A squad of robots serves as the first line of defense against person-to-person transmission at a medical center in Kigali, Rwanda. Patients walking into the facility get their temperature checked by the machines, which are equipped with thermal cameras atop their heads. Developed by UBTech Robotics, in China, the robots also use their distinctive appearance—they resemble characters out of a Star Wars movie—to get people’s attention and remind them to wash their hands and wear masks.

Photo: Clement Uwiringiyimana/Reuters SAY “AAH”

To speed up COVID-19 testing, a team of Danish doctors and engineers at the University of Southern Denmark and at Lifeline Robotics is developing a fully automated swab robot. It uses computer vision and machine learning to identify the perfect target spot inside the person’s throat; then a robotic arm with a long swab reaches in to collect the sample—all done with a swiftness and consistency that humans can’t match. In this photo, one of the creators, Esben Østergaard, puts his neck on the line to demonstrate that the robot is safe.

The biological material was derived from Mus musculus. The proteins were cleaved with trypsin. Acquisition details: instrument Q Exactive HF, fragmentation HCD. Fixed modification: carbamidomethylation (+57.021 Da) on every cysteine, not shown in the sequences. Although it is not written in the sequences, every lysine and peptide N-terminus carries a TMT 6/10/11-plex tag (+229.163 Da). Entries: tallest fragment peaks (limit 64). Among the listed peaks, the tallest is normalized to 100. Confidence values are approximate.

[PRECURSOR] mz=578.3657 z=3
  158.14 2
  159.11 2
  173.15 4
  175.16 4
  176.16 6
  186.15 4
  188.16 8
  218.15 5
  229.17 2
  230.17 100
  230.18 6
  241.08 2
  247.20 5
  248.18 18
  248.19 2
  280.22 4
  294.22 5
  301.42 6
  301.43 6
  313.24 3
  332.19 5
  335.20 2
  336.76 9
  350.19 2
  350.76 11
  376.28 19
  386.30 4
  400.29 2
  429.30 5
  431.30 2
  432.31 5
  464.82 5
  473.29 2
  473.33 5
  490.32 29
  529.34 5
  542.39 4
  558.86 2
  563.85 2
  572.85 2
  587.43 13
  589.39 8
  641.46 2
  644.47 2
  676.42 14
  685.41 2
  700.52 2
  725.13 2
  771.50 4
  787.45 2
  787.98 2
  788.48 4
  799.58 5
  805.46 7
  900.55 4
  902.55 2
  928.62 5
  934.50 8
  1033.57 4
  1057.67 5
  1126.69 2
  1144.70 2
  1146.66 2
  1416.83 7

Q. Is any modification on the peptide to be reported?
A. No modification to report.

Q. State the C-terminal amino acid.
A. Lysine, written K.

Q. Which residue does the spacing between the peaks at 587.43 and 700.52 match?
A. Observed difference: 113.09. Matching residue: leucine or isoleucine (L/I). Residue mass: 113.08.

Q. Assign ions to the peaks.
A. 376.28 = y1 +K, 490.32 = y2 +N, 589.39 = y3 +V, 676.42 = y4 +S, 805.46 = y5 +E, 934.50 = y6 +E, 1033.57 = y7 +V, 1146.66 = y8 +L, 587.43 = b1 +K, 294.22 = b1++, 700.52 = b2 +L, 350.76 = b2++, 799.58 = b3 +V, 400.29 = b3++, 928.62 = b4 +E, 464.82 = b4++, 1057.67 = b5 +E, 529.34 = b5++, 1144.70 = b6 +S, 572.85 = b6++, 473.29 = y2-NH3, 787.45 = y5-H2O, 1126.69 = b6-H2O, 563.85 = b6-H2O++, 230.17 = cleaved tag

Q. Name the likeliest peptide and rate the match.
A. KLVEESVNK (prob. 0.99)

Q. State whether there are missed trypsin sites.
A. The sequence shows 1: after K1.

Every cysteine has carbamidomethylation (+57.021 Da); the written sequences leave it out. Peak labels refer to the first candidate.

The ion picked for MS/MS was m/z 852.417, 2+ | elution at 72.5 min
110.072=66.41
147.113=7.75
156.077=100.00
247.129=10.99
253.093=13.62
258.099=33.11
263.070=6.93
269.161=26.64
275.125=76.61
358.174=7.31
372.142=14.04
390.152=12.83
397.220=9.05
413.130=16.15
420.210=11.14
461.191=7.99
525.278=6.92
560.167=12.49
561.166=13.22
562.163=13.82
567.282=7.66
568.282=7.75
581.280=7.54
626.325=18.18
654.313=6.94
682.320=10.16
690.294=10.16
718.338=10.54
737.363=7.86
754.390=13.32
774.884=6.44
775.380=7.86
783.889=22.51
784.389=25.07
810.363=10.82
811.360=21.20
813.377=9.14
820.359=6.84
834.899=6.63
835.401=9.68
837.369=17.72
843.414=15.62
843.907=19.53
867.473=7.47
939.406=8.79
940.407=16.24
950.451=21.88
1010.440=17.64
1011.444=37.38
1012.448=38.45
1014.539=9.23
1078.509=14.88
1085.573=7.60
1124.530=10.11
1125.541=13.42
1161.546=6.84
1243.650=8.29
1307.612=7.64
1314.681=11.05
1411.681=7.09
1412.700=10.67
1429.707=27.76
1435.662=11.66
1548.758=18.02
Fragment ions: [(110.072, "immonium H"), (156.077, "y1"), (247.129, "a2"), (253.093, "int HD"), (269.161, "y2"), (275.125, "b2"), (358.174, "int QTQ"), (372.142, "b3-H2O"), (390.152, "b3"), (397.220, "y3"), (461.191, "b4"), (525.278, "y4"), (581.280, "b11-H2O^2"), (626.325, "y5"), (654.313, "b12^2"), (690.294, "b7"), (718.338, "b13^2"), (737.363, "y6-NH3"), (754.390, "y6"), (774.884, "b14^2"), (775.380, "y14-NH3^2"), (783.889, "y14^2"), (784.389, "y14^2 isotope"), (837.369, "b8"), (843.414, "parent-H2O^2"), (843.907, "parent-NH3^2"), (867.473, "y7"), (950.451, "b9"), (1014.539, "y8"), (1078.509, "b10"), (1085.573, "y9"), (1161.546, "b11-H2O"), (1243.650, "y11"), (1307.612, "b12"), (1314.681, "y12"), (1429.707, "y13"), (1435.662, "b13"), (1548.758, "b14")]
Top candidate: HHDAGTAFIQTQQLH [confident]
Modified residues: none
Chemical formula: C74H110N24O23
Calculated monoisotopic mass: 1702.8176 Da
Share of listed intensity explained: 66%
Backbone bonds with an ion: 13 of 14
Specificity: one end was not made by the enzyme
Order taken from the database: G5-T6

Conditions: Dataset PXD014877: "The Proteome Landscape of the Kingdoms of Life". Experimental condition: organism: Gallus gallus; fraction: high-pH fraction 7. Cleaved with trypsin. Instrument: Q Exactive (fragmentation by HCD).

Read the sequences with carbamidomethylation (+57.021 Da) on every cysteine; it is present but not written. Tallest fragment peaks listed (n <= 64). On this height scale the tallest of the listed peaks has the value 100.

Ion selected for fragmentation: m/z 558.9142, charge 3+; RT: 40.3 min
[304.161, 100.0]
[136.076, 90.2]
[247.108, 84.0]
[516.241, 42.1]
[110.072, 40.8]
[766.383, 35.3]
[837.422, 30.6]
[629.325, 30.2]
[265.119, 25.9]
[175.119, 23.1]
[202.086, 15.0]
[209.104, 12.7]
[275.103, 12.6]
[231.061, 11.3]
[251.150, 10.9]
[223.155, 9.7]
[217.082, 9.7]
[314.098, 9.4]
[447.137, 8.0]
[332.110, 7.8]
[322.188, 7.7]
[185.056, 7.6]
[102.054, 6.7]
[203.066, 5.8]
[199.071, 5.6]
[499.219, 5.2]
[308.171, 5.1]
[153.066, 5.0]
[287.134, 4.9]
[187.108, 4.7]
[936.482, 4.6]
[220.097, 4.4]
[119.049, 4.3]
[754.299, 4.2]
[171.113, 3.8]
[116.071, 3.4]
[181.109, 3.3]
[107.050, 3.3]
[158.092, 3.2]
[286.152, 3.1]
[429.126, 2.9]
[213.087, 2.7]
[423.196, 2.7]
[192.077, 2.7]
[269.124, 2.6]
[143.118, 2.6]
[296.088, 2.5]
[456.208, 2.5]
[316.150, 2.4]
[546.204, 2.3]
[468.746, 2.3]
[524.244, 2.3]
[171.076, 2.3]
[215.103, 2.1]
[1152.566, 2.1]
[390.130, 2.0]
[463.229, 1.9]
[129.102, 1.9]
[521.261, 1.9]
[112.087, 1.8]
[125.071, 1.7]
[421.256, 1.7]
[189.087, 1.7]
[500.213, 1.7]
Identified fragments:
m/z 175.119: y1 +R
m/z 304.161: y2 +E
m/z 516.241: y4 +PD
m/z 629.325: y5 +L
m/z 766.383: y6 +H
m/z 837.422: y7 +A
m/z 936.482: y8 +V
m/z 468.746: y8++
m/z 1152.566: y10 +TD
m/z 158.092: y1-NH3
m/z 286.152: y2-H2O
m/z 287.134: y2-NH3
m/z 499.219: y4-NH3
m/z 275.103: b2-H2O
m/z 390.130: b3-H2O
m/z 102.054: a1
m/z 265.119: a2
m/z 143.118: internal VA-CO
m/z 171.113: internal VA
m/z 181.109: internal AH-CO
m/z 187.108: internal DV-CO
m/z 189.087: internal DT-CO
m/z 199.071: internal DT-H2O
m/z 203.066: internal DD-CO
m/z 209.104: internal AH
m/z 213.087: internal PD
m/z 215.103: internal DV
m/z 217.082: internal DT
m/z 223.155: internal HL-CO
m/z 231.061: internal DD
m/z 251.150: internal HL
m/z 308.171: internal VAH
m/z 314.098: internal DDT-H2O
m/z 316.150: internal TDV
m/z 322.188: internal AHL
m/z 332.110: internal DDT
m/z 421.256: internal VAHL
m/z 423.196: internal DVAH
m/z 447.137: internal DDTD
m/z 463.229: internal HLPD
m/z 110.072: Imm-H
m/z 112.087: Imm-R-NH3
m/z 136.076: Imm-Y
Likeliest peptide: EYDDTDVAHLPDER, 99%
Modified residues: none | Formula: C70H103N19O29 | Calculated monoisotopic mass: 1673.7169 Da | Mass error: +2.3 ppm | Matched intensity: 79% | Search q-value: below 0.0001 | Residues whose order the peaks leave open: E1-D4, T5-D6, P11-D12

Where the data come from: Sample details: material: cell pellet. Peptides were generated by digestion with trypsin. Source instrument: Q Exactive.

Photo: University of Southern Denmark GERM ZAPPER

After six of its doctors became infected with the coronavirus, the Sassarese hospital in Sardinia, Italy, tightened its safety measures. It also brought in the robots. The machines, developed by UVD Robots, use lidar to navigate autonomously. Each bot carries an array of powerful short-wavelength ultraviolet-C lights that destroy the genetic material of viruses and other pathogens after a few minutes of exposure. Now there is a spike in demand for UV-disinfection robots as hospitals worldwide deploy them to sterilize intensive care units and operating theaters.